Using concessions to build trust isn't exclusive to the realm of politics, either. A common piece of business advice is that people buy from those they know, like, and trust. This exact formula can be applied to writing for certain types of standardized tests. On the TOEFL, sharing personal experience is a completely appropriate way to support your position, and while that isn't always the case for formal writing situations, this certainly increases the know factor for this exam. Like can be achieved through a combination of word choice and examples given. While diction can also help when it comes to the trust factor, the concession is a great strategy to use to establish that content as well can contribute to creating confidence in the writer.
The When and Why to Use Concessions on the TOEFL
On the TOEFL, you do not need to dedicate an entire paragraph to crafting a concession. While this might be necessary if you are writing an entire term paper length essay, a TOEFL essay tends to be 4 or 5 paragraphs in length. As a result, devoting an entire paragraph to a concession would be overkill. Rarely, ETS will ask you a compare/contrast question, when you should devote equal time to both positions. For the vast majority of test questions, simply staying with one position with succinct concessions built into the paragraph is the most effective strategy.
Instead, try to use concessions in your topic sentences (the first sentence in each body paragraph) or following your topic sentence before introducing a key example in your body paragraph.
In addition to being great practice for cultivating trust in any type of writing assignment that you will need to craft in your university program, using concessions has two other fringe benefits on the TOEFL specifically.
First, it allows you to showcase your knowledge of transition words. Because concessions require you to talk about the other side before switching to your primarily point, you will need to ease the reader in, guiding readers through this change in idea through well-placed transitions. Using transitions that introduce contrast, like however, on the other hand, or yet are useful ways to create cohesion between ideas and sentences, helping to create the flow that ETS graders are looking for.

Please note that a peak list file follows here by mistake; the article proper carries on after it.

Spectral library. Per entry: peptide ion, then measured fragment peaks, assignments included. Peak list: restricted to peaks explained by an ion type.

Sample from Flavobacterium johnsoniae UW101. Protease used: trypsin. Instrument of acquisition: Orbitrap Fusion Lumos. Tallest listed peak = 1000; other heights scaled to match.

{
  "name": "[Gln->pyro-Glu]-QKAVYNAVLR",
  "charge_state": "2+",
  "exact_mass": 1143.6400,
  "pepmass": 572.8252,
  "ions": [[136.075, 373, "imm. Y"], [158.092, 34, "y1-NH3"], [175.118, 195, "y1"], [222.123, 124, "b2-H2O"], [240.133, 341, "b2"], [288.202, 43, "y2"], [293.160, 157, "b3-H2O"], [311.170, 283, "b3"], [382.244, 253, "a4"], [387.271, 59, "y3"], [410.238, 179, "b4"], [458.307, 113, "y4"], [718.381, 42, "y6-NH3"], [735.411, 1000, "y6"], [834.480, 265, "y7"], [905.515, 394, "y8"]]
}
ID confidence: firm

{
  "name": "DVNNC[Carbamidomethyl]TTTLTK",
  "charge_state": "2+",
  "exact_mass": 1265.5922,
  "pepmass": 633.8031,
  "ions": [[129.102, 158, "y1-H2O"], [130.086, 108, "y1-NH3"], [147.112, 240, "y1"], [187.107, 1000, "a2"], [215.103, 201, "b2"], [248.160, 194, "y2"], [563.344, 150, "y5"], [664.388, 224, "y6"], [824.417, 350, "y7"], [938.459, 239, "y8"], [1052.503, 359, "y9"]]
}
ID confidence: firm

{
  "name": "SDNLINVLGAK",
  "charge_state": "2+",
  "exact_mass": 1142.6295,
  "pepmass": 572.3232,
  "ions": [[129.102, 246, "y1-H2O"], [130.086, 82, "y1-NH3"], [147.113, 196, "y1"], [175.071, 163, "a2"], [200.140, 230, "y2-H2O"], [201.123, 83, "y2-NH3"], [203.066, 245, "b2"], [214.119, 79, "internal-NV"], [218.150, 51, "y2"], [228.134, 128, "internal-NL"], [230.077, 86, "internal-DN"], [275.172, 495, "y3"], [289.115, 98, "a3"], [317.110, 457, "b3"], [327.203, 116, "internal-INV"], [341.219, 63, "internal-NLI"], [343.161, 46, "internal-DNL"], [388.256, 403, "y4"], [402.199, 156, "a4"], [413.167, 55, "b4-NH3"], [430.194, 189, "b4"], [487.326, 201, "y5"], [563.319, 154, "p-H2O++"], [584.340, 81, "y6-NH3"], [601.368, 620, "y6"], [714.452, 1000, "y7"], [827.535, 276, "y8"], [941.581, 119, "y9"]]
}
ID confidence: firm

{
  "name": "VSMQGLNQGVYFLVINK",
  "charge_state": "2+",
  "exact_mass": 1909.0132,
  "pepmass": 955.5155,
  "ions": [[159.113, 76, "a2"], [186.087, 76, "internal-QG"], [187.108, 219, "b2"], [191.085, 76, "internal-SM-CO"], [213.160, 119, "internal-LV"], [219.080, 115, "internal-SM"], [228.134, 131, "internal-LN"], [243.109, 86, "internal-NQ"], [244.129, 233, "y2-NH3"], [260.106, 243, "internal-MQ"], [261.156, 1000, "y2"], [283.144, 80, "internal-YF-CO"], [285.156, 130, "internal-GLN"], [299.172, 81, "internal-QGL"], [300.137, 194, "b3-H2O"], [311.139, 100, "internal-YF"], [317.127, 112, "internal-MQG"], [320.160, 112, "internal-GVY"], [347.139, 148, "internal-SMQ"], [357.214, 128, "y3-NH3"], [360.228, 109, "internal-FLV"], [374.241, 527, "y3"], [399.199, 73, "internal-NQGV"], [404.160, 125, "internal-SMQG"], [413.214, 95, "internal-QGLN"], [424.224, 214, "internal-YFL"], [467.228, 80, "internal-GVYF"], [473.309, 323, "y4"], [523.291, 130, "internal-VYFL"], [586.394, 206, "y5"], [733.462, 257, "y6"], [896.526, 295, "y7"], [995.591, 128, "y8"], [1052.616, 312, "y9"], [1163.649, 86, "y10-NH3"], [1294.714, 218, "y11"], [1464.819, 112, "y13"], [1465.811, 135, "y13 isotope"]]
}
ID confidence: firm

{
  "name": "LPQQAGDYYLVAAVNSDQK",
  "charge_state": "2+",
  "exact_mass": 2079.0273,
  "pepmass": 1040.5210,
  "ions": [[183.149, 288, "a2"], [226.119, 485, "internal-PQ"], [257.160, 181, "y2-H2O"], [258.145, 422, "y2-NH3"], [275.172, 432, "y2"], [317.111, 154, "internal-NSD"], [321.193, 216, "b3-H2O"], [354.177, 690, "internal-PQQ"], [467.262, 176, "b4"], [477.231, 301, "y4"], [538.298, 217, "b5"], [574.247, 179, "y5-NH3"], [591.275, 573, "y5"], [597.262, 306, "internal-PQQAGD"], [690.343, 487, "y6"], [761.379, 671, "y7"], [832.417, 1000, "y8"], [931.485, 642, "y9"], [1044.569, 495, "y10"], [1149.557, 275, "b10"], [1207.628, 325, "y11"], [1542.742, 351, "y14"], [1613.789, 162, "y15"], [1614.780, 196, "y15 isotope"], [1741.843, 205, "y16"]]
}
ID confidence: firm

Second, concessions frequently force the writer to utilize complex sentences and subordinating conjunctions, providing a variety of sentence structure. Are you the kind of person that relies on simple S-V-O sentences again and again? There is an entire subsection of subordinating conjunctions that are used for introducing contrast. Words such as although, while, and whereas can not only introduce a concession but also get you out of your simple sentence rut. Varying sentence structure signals to the essay scorers that you are comfortable with more grammatically advanced types of sentences.
Use concessions (the acknowledgement of the validity of the opposite side) to increase your credibility as a writer, vary your sentence structure, and create flow in your own independent and integrated essays, just as professors in the integrated essay lecture do.
Now that you know what how concessions strengthen writing, practice putting them in your own essays by downloading One Month TOEFL Writing Challenge Printable. Get 30 TOEFL independent essay prompts to practice with right now!